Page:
From April 2019 to November 2019 we achieved a number of amazing milestones but also failed drastically a number of times. We presented our results to key decision makers across the Province, were invited to speak at Dal’s Resident Research Day, were selected out of 77 companies on our second attempt for the $25,000 Innovacorp Sprint Competition, signed our first paying customers, became fully-certified to handle Protected Health Information in both Canada and the US, and began expanding through two leading surgical conferences in New Orleans and Boston. We also failed to hit growth targets, lost a $30,000 contract, almost got shut down by a terrible error in our SMS system, and failed to get into multiple business accelerators.

September 2019 - Exhibiting at AAOMS in Boston, MA

The stark juxtaposition between our success and our failures, between our ups and our downs, is what keeps it exciting. If you can turn every “no” and every failure into feedback and learning, you will survive. Great companies are built through consistency, not perfection.

Working in healthcare can be challenging to even the most motivated teams. Everything takes longer, data compliance is expensive, integrating into clinical workflows can be near impossible, and there are regulatory barriers everywhere you look.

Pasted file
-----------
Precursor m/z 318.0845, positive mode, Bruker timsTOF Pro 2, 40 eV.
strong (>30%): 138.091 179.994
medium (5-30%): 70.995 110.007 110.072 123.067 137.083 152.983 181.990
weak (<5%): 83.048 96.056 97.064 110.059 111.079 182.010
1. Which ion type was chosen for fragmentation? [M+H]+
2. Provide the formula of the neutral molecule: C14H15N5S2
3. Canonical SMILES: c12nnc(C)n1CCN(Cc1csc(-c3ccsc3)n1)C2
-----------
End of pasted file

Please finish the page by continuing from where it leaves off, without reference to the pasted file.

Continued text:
It also gives you reason to keep going. Every step forward is a step towards better patient care. We are privileged with the opportunity to make a meaningful difference in the lives of our patients every single day, and we are responsible to them to build something amazing. I’ll leave you with 3 key points that I’ve learned as a digital health entrepreneur:

  • Consistency > perfection
  • Hyper-focus on a niche problem faced by a small group of patients and build something truly transformative for them
  • Don’t overbuild, your minimum viable product should be just that

What’s next?

In one short year of operations we’ve run a successful pilot program with a hospital in Nova Scotia, entered 4 specialties (ENT, oral surgery, plastic surgery, gastroenterology), helped facilitate thousands of patient interactions, presented our work at leading surgical conferences across North America, and expanded to the US. As we head into 2020, we have some very exciting things in our pipeline.

I can’t share all the details just yet, but it includes a game-changing clinical trial, impressive new partnerships and a complete branding overhaul. If you’ve made it this far in the article, thank you! We’ll be posting a lot more content in the new year and are grateful for your continued support.

We’re incredibly thankful for the amazing group of patients, providers, and clinical partners who’ve made all of this possible. If you’re building something awesome in the digital health space, or have an idea that you’d like to pursue but don’t know where to start, please reach out. It’s been through the support of incredible mentors that we’re able to do what we do.

Let’s change healthcare, together.